How Do You Deal With a Teenager Running Away?
Having a teenage runaway is many parent’s worst nightmare. Worries about why this happened, what might happen to them while they’re gone, and how to handle the issue when they come home are enough to drive a parent insane. Running away is one of the most risky behaviors your teen can do and should be taken extremely seriously. However, there are also common mistakes that well-intentioned parents make that only prove to exacerbate the underlying problems. Following are some strategies that can be used at various stages.
Watching the Signs
Unfortunately there are no hard and fast signs that a teen may be considering running away. However, the reasons why usually boil down to one of the following:
- An attempt to gain power/control
- Embarrassment/shame about actions
- Fear of facing consequences for their actions
- Involvement with substance abuse and desire to us more freely
If you feel your teen may fit into one of these categories, be proactive in mitigating the run-away risk. You cannot physically stop your teen from running away or keep them locked inside your house, but you can keep lines of communication open. Make it a point to ask your teen open-ended questions at least twice a day. Ask things like “Is there anything that is bothering you right now?” or “Tell me about some hard things that are going on with you.” If you have reason to believe they may be actively planning to run away, ask them about it! Oftentimes running away is a drastic cry for attention. Ask them what about their situation at home is making them want to leave.
On the Run
If your teen has already run away, take action immediately. Many parents are hesitant to escalate the situation by calling the police. However, this is critically important for your child’s safety! Although the police cannot legally require your child to come home, they can help you locate him/her and ensure their safety. It is a common misconception that you must wait 24 hours to report a missing child. This is false! Anyone under 18 can be reported to the National Crime Information Center (NCIC) and entered into the Missing Persons File immediately.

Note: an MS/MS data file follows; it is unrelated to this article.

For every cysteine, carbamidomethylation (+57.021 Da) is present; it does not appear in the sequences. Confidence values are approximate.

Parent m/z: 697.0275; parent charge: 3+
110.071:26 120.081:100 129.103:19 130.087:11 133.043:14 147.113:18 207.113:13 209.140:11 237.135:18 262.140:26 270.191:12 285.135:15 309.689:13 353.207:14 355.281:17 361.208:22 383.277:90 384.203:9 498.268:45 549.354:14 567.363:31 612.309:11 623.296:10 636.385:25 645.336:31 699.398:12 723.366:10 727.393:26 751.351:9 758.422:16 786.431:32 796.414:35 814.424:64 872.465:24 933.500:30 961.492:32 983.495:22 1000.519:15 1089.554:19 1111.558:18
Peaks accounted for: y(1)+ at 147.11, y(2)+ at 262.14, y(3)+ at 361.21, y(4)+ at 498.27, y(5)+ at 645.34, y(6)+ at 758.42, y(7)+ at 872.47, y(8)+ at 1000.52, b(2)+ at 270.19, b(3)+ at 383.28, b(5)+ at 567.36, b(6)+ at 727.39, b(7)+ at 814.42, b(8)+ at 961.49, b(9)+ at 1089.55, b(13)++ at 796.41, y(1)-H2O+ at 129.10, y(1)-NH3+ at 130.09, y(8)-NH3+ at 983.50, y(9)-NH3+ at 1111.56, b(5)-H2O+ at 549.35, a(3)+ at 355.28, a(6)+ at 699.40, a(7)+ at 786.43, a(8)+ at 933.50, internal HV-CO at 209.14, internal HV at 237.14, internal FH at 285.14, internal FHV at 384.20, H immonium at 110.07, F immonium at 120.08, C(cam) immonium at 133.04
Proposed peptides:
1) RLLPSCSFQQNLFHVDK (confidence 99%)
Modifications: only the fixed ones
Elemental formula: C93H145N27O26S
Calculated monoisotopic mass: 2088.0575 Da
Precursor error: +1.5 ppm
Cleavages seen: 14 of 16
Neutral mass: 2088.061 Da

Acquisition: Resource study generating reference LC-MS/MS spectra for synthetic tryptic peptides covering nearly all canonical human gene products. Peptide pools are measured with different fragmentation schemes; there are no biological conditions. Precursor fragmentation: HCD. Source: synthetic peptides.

Other steps you can take:
- Call the National Runaway Safeline at 1-800-RUNAWAY. You can leave a message here for your child.
- Most kids don’t leave the city or state—check with family, friends, and neighbors to see if they are with them.
- Check their room, computer, etc. for any clues where they might have gone.
- Call your child’s school and ask what resources they have available to help you.
After Their Return
Once you have located your child and you are no longer concerned for their safety, take a deep breath and step back. This is a crucial time to show your child that this incident has not put them in a position of power over you. If someone else finds them and/or brings them home, take a few hours or even a night before you talk. Both of your emotions will be high and it is likely you may say something you later regret.
If you are the one who finds them, do not beg them to come home. While this may be tempting, this gives them power and reinforces the idea that running away gives them an advantage over you. Calmly ask them to come home when they are ready and agree on a plan for what will happen in the meantime. This might mean staying with a relative or close family friend.
Once they have come home and everyone has cooled down, sit down and talk about the situation. Ask about the reasons why they felt leaving home was the only option and give them strategies for solving problems more productively in the future. As you determine their punishment, remember that a harsh punishment with no objective usually does not work with runaways. It may only serve to strengthen their resolve to not come home the next time. Instead, try determining a punishment that will have a learning component. For example, tell them they need to write a 3-page paper on problem-solving skills and what they have learned from this experience. Even if what they write is completely made up, it will get them thinking about better ways to handle conflict in the future.